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Author Topic: Health information  (Read 30892 times)
stillamarine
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Salty & Seasoned Contributor

Posts: 833
Unit: SER-AL-134

« Reply #100 on: October 12, 2016, 12:46:17 AM »

With winter and cold weather just around the corner, thought I would post something to get us in the right mind set. The following is from both CAP and USAF. Stay Warm my friends!!!

www.capmembers.com/media/cms/u_808680090841177761.ppt

http://hprc-online.org/environment/files/air-force-guidance-memorandum-to-afpam-48-151-thermal-injury

Eh it's subjective. It's been so hot in Bama I think winter ain't never coming.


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Tim Gardiner, 1st LT, CAP

USMC AD 1996-2001
USMCR    2001-2005  Admiral, Great State of Nebraska Navy  MS, MO, UDF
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grunt82abn
Seasoned Member

Posts: 243

« Reply #101 on: October 12, 2016, 01:04:42 AM »


I am not an HSO, but after a crazy weekend at the department, my biggest take away this week after bi-lateral lateral arm trauma with deep wounds: Bleeding Control, Bleeding Control, Bleeding Control!!! Used 6 Israeli dressings and 2 Combat Action Tourniquets to stop the bleeding. This a national campaign right now with National Registry. Hope this is what you were referring to!

http://www.bleedingcontrol.org

I completely agree that knowing how to stop bleeding is a critical skill. Sometimes direct pressure does not work and I've only seen pressure points used effectively one time. I carry QuikClot in my bag but I would only use it if the above methods fail. QuikClot is not easy to clean from a wound when the victim gets to the ER although the newer version on a gauze pad is significantly easier,

From what I've seen quikclot granules are pretty much frowned on. I know when it first came out and we were overseas they were quick to say don't use it unless it was life or death because it played hell on the wound. I understand the gauze is much much better.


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A change in recipe a couple of years back has made it safer, and no endothermic properties. It has been now been approved for use in Fedfire.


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Sean Riley, TSGT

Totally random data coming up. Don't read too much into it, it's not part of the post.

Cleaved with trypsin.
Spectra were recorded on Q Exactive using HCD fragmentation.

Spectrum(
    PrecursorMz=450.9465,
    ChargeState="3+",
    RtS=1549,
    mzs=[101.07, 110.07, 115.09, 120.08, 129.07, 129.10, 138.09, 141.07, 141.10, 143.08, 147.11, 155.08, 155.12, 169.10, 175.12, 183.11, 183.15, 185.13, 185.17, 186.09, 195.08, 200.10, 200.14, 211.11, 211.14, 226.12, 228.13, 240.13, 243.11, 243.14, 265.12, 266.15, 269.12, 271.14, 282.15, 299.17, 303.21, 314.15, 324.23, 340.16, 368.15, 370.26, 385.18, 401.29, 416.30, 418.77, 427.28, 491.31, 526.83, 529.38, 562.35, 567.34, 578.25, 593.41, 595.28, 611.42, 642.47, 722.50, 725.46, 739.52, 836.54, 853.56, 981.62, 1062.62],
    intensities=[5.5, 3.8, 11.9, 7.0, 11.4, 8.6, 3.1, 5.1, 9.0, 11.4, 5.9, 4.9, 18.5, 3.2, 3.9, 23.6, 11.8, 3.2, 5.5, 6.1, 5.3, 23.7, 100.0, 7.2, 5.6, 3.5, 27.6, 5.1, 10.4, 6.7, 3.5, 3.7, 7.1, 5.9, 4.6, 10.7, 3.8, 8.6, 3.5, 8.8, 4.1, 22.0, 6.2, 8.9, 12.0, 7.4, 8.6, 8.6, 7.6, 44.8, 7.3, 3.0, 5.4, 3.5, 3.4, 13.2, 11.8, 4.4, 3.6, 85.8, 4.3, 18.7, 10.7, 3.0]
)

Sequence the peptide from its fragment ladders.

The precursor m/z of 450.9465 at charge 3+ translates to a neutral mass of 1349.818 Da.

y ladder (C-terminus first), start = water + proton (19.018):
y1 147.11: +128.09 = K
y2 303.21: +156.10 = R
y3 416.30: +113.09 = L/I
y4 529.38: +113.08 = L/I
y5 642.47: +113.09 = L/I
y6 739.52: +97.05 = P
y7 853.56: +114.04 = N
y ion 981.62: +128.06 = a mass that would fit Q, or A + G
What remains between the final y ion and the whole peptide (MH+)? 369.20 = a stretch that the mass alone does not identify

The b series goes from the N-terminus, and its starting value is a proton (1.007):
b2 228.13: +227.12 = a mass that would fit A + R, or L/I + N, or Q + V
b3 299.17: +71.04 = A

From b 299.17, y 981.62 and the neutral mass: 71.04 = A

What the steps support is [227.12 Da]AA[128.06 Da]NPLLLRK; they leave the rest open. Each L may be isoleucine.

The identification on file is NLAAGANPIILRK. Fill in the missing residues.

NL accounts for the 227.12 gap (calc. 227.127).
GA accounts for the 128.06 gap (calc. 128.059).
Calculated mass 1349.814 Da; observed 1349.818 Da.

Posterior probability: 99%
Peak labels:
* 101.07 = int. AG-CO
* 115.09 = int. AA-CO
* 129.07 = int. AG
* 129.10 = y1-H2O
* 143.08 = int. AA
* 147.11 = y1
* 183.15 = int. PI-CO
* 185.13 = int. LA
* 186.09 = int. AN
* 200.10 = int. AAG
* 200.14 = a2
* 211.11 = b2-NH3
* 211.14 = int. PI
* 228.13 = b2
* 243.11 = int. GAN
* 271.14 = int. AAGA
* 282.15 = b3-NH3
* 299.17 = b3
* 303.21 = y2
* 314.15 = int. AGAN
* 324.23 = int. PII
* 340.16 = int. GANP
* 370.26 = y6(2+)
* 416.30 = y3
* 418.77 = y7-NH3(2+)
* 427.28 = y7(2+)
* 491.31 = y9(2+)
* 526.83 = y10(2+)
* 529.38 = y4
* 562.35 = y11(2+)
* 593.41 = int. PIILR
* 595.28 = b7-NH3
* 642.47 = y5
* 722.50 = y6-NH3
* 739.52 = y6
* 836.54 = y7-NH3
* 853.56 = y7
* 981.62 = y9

US Army 1987 to 1994, WIARNG 1994 to 2008
DoD Firefighter Paramedic 2000 to Present
grunt82abn
Seasoned Member

Posts: 243

« Reply #102 on: October 12, 2016, 01:06:09 AM »

With winter and cold weather just around the corner, thought I would post something to get us in the right mind set. The following is from both CAP and USAF. Stay Warm my friends!!!

www.capmembers.com/media/cms/u_808680090841177761.ppt

http://hprc-online.org/environment/files/air-force-guidance-memorandum-to-afpam-48-151-thermal-injury

Eh it's subjective. It's been so hot in Bama I think winter ain't never coming.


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Right!!! Our weather dude in Milwaukee says we are pretty much in Go a good ole stomping the year.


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Sean Riley, TSGT
US Army 1987 to 1994, WIARNG 1994 to 2008
DoD Firefighter Paramedic 2000 to Present
stillamarine
400,000th Post Author
Salty & Seasoned Contributor

Posts: 833
Unit: SER-AL-134

« Reply #103 on: October 12, 2016, 01:15:34 AM »

It has not rained in central Alabama in 23 days. None in sight either.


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Tim Gardiner, 1st LT, CAP

USMC AD 1996-2001
USMCR    2001-2005  Admiral, Great State of Nebraska Navy  MS, MO, UDF
tim.gardiner@gmail.com
sarmed1
Salty & Seasoned Contributor

Posts: 942

« Reply #104 on: October 12, 2016, 02:37:52 AM »

The current change in C-TECC recommendations moves to any of the accepted hemostatic agent gauze types for wound packing vs the other agent types.  TQ's are still the preference for severe extremity bleeding.  There are a large number of types on the market, all with advantages and disadvantages.  One source for funding I would look to is the local trauma center.  They usually have money available and or know how to find medical specific grants.  The way to hook it is the money spent will go toward decreasing the risk of mortality in trauma.  They dont even have to do the research, its already there.  The next trick is getting the officers to carry the kits, because most already have 8 bazillion things on the duty belt.

mk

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Mark Kleibscheidel
TSgt USAFR
stillamarine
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Salty & Seasoned Contributor

Posts: 833
Unit: SER-AL-134

« Reply #105 on: October 12, 2016, 01:52:59 PM »